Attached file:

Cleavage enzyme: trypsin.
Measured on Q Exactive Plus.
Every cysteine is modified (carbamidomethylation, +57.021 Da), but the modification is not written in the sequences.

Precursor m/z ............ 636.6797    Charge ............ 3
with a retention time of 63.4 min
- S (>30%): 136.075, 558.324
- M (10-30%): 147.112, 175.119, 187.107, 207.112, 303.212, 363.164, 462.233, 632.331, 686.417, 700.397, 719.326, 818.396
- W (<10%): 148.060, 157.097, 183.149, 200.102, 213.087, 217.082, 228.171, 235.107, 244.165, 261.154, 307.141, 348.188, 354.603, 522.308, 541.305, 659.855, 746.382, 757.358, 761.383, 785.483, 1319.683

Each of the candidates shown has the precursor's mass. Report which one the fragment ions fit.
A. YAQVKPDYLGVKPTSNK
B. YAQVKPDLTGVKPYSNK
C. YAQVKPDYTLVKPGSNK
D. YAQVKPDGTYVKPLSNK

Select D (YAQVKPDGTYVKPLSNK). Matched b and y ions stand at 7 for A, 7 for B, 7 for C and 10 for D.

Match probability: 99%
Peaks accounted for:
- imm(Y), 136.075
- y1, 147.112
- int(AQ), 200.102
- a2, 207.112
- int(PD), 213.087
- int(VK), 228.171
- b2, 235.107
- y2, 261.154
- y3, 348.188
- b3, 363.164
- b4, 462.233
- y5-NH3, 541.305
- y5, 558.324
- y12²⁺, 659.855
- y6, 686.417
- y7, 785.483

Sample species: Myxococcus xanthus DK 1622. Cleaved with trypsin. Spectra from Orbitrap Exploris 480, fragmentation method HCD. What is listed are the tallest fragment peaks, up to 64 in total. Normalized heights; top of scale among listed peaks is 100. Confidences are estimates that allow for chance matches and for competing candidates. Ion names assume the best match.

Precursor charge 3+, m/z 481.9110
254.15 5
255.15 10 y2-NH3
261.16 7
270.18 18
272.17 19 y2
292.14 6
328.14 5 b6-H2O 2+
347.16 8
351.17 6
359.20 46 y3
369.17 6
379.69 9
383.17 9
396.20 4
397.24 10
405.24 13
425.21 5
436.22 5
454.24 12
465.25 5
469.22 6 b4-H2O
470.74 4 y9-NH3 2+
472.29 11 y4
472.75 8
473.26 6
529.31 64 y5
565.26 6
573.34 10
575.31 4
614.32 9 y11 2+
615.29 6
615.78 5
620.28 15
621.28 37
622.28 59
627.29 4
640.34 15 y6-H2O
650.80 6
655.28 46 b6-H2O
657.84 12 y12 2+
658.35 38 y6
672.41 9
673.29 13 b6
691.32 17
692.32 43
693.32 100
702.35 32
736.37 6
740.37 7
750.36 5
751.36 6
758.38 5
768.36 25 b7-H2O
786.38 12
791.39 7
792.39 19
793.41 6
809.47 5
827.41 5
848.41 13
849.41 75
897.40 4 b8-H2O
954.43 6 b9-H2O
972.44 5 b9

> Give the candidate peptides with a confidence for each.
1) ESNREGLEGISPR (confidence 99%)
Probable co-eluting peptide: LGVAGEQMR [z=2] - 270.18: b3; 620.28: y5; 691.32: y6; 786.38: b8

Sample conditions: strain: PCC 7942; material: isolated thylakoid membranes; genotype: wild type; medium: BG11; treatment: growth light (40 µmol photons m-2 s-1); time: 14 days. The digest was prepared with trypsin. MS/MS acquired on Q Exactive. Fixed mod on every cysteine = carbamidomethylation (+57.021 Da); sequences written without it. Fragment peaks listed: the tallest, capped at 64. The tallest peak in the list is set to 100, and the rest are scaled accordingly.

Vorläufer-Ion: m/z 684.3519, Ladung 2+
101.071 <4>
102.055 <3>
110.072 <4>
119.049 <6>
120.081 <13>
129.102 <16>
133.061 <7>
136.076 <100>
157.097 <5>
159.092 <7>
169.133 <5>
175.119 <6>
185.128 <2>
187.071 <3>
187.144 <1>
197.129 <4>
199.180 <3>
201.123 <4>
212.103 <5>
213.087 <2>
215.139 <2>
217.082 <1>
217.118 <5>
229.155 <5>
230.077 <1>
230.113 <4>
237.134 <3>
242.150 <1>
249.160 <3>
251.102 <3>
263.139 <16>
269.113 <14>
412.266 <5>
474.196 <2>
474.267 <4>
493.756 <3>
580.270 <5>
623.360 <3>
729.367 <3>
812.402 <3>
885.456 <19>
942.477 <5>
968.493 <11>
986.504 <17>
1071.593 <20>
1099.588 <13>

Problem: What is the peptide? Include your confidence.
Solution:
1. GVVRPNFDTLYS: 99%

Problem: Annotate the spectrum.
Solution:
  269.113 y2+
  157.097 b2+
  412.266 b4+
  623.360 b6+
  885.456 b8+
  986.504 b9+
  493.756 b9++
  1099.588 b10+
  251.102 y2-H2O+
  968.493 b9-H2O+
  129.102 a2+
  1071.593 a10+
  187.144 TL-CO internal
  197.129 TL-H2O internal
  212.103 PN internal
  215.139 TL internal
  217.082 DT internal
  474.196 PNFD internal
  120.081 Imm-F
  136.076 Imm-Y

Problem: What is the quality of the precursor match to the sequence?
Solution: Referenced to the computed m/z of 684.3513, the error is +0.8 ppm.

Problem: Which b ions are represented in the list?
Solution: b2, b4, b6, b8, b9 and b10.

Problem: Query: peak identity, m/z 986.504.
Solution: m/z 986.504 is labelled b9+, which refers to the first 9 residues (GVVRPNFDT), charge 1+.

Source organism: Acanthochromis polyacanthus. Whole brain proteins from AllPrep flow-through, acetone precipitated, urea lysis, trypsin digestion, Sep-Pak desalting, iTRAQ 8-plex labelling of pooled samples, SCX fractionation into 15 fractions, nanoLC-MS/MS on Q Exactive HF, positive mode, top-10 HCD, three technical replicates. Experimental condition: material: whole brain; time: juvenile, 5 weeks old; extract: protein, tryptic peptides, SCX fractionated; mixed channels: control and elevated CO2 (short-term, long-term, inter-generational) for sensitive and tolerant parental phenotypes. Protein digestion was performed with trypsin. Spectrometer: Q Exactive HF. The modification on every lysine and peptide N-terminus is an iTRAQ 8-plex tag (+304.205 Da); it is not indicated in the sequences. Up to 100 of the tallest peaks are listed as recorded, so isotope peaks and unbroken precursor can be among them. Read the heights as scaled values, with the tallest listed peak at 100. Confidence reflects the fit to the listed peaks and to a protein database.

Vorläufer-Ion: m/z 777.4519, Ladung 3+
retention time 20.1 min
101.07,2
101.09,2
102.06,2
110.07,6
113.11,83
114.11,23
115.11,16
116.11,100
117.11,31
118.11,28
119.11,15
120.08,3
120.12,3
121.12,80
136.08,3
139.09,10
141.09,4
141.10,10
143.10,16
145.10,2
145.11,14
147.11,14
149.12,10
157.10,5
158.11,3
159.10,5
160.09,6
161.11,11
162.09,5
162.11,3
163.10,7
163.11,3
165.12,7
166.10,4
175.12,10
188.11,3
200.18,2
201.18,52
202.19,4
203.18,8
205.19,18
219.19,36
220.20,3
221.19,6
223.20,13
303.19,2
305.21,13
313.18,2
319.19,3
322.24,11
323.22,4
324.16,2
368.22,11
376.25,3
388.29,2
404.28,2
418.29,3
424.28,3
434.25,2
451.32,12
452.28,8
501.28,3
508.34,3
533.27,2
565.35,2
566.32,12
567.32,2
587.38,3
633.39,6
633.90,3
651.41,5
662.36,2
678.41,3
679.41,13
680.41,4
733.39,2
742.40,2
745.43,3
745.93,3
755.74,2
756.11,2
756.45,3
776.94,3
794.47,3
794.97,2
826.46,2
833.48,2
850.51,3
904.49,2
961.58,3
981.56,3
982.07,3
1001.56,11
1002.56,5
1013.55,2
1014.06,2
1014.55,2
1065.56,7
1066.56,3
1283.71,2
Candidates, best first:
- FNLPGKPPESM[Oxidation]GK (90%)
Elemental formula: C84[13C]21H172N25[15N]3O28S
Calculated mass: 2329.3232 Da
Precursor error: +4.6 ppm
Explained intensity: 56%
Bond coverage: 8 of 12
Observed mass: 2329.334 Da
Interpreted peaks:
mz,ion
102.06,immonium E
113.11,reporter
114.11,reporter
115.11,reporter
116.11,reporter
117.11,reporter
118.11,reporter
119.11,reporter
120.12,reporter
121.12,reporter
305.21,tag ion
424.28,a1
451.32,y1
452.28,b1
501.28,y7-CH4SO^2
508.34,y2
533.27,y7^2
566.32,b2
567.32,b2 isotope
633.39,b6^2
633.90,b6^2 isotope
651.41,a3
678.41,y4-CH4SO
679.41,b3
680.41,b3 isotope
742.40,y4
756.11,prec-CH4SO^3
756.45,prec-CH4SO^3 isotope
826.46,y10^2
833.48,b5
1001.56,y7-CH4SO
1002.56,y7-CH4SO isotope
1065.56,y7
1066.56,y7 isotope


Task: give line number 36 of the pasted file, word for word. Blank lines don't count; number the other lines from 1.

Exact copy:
255.15 10 y2-NH3